Patrick Swayze, 55, has had an enviable life. The actor, dancer and former professional figure skater lives close to nature on ranches he owns in California and New Mexico, where he raises cattle and Arabian horses and maintains a wildlife preserve. He's been married for more than 30 years to Lisa Niemi, whom he met in dance class. And of course famous for his starring role in "Dirty Dancing" (1987) which became a cultural touchstone for a whole generation. Subsequent hits like "Ghost" with Demi Moore (1990) solidified his image as good-guy heart throb.
Now he faces pancreatic cancer, one of the deadliest forms of the disease. Less than 5 percent of patients live five years or more after diagnosis; most die within a year. The American Cancer Society estimates that 37,680 Americans will be diagnosed with pancreatic cancer this year, most them will be over 65 years of age. About a quarter of all cases are related to smoking, and diabetes and obesity are considered to be risk factors for the disease. (Swayze smoked.) Excessive drinking may also be a risk factor.
Why is it so deadly? Patients rarely know they're sick before the cancer has reached a late stage. "Often patients first go to the doctor when they notice weight loss," says Edgar Staren, chief medical officer of the Cancer Treatment Centers of America, based in Zion, Ill. Then in a matter of days or weeks, they may develop symptoms of jaundice (about 80 percent do), which include yellow eyes and skin, clay-colored stools and dark urine. Normally, bile in the liver passes through a duct to the bowel, and turns stools brown. When the duct is blocked by a tumor in the pancreas, a fish-shaped organ that sits behind the stomach, it colors the skin and urine instead.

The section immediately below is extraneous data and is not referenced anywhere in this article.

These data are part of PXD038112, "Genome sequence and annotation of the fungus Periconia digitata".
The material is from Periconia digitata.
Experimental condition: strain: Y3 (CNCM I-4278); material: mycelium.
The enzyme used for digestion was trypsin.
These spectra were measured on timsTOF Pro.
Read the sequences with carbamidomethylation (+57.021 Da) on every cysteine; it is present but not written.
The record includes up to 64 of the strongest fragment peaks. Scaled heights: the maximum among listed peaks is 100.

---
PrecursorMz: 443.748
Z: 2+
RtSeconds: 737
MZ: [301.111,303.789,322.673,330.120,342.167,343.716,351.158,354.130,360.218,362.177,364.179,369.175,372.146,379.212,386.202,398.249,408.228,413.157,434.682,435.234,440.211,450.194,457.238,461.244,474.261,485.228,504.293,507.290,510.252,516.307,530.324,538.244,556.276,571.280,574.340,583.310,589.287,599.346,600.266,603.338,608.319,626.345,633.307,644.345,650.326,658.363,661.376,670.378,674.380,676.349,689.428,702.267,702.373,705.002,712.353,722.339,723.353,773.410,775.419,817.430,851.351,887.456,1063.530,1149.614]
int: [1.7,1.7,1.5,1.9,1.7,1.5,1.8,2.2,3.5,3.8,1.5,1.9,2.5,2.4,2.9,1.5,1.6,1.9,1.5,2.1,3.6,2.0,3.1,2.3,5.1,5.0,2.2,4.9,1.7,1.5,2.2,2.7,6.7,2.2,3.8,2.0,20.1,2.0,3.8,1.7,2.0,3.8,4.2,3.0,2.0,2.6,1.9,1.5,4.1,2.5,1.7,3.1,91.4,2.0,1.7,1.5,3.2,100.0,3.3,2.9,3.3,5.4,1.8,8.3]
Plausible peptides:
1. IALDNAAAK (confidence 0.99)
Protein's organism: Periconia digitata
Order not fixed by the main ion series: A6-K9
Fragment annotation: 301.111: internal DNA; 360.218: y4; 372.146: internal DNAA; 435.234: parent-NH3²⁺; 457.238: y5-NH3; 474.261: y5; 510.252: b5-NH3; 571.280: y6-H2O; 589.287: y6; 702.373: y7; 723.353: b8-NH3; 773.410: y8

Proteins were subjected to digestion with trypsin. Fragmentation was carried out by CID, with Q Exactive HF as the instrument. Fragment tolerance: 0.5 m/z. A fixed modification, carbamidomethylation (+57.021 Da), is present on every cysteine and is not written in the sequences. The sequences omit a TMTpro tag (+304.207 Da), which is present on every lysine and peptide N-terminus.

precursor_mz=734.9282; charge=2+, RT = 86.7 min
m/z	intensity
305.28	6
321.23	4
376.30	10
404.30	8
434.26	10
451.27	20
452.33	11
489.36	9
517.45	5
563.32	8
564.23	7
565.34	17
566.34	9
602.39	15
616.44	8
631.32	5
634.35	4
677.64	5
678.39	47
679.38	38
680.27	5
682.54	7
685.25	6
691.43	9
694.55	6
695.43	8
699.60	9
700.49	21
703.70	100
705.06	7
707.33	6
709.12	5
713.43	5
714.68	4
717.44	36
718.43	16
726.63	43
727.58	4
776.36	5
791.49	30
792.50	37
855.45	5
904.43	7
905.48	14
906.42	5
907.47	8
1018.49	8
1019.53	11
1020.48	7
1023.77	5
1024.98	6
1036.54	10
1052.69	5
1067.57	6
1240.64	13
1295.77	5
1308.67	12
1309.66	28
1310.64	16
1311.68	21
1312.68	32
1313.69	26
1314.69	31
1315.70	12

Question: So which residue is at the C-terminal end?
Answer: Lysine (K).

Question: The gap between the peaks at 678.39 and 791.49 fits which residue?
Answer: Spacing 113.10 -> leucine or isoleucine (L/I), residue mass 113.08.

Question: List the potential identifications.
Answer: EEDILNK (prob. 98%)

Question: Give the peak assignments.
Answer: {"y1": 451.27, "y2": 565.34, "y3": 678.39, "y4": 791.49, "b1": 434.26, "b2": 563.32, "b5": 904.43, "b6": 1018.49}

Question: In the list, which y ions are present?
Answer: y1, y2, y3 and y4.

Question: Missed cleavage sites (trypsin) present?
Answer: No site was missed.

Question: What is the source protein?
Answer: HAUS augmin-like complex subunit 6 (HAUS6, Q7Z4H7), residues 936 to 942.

Some pancreatic-cancer patients may go into surgery to remove the tumor, but often the surgeons will discover in the operating room that the cancer has spread or involves blood vessels, circumstances that make it inadvisable to remove the tumor. And even when the tumor is removed, it returns in three quarters of all cases, despite chemotherapy. Patients who do not have jaundice generally experience pain and are not usually likely candidates for surgery.
Staren stresses that the difficult physical and mental effects of the disease can be addressed by psychological support, pain relief and procedures that reroute the bile. With state-of-the-art care, patients often actually feel better than they did before the diagnosis, he says. However, when symptoms return, the patient typically dies within days or weeks. Swayze has said through his representatives that he intends to continue with his normal schedule, and hopes to star in a pilot about an FBI agent, which is under consideration by the A&E network. He is being treated at Stanford Cancer Center at Stanford University by Dr. George Fisher, an oncologist who released a statement recently saying: "Patrick has a very limited amount of disease and he appears to be responding well to treatment thus far."